web.com marketing – a case study

A client called to discuss helping them setup their account with web.com marketing services. We met via phone and went through the process with their sales rep and account rep. The client had already requested Tidewater Techs grant web.com management access to their google business account to tweak some things. While on the call the account rep went through the marketing plan, asked the standard set of business market related questions and if it weren’t for her lack of confidence and inability to answer some questions on accessing adwords and analytics for the web site that was created, things would have gone smoothly. We all went through the dashboard and the client was pleased. Then we were shown the leads page where we already had a few leads. Web.com gives you the ability to listen to all recorded calls and we did. We found those calls to be existing clients. Confused as we had not yet started any advertising campaigns, I did a search and found the Google Business listing was changed. Web.com, without notification to the client, changed their primary office number and web address (URL) to the marketing phone number created by web.com and the marketing website created by web.com. The client was outraged. Tidewater Techs immediately changed the number and website address back to the client’s primary services and proceeded to revoke management access to the client’s google business listing. Speaking with the client on the matter, they chose to continue the services to see if the promised 10-12 leads per month would add valuable new business to their bottom line.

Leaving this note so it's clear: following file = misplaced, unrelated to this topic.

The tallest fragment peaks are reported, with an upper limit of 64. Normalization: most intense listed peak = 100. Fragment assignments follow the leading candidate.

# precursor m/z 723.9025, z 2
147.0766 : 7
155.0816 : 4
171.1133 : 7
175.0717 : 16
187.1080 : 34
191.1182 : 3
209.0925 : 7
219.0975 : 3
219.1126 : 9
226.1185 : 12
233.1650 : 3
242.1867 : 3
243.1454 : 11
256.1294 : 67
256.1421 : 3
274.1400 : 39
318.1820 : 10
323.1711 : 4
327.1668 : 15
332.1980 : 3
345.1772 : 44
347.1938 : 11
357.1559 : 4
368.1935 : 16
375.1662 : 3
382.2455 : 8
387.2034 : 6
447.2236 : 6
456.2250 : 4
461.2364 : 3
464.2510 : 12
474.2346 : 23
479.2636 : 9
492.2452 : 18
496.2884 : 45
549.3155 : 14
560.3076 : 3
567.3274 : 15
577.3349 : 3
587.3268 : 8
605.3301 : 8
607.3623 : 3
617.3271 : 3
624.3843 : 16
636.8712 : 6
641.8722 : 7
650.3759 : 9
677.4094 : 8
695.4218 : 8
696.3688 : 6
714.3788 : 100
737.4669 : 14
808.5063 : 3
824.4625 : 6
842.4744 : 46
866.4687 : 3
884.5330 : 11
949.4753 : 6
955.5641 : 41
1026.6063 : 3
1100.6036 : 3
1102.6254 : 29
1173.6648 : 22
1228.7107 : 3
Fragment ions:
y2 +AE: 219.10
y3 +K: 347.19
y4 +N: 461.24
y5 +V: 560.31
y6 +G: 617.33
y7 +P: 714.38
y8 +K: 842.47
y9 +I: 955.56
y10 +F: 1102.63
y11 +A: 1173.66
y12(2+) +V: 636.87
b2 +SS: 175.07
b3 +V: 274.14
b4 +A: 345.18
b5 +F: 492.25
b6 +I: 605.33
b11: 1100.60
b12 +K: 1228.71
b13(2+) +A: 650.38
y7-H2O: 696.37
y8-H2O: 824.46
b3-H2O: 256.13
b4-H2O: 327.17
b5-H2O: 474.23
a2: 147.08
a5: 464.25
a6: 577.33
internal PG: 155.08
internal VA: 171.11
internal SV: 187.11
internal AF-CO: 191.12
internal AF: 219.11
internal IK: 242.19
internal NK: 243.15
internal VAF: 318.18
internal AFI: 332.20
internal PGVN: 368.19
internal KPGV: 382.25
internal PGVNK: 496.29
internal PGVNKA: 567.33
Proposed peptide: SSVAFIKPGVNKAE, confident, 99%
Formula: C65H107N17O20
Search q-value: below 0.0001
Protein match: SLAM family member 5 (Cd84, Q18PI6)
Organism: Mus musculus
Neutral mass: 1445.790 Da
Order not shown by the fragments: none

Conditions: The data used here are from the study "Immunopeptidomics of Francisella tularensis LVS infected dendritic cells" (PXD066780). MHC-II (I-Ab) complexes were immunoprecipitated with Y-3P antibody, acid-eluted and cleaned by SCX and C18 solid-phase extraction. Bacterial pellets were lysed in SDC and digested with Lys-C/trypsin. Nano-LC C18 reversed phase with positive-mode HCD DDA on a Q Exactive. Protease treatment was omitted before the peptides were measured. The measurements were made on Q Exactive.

Week 2. No new leads! No new phone calls! No new web traffic. The ad campaign was weak to say the least and the keywords were all over the map with more industry terms over public terminology. The ads were not generating any clicks and the ad spend was almost nothing.

Week 3. Ad spend was continuing with little more than $40 a week on a $1200 budget. No new leads and virtually no traffic to the marketing only site. A report from the web.com dashboard showed low impression rate and even lower click through. Tidewater Techs called the customer support line with web.com to ask what was going on. They informed us all ads were running properly and it will take 60-90 days to get things moving with new leads but they still expected to reach the 10-12 leads as promised in the first month.

Several phone calls and emails were made to the sales rep asking various questions. Almost all requests were ignored in email. When the sales rep did return a call, the response was simply they had sent in a request to the web.com support team as they had no idea about spend, budgets, campaign drive or anything related to generating traffic.

The conclusion. We cancelled the campaign. The lack of support and understanding of the client’s business paired with just the overall bad taste left the client feeling unsupported and swindled. The client was very grateful for Tidewater Techs being there to explain what web.com could not and to catch the misleading marketing strategies by taking over the client’s web and phone number. Web.com has many services, some used by Tidewater Techs, this was a bad experience. The client has contracted Tidewater Techs to work with them in more detail to leverage extremely targeted marketing to drive business to their existing website (which was something web.com was not willing to do).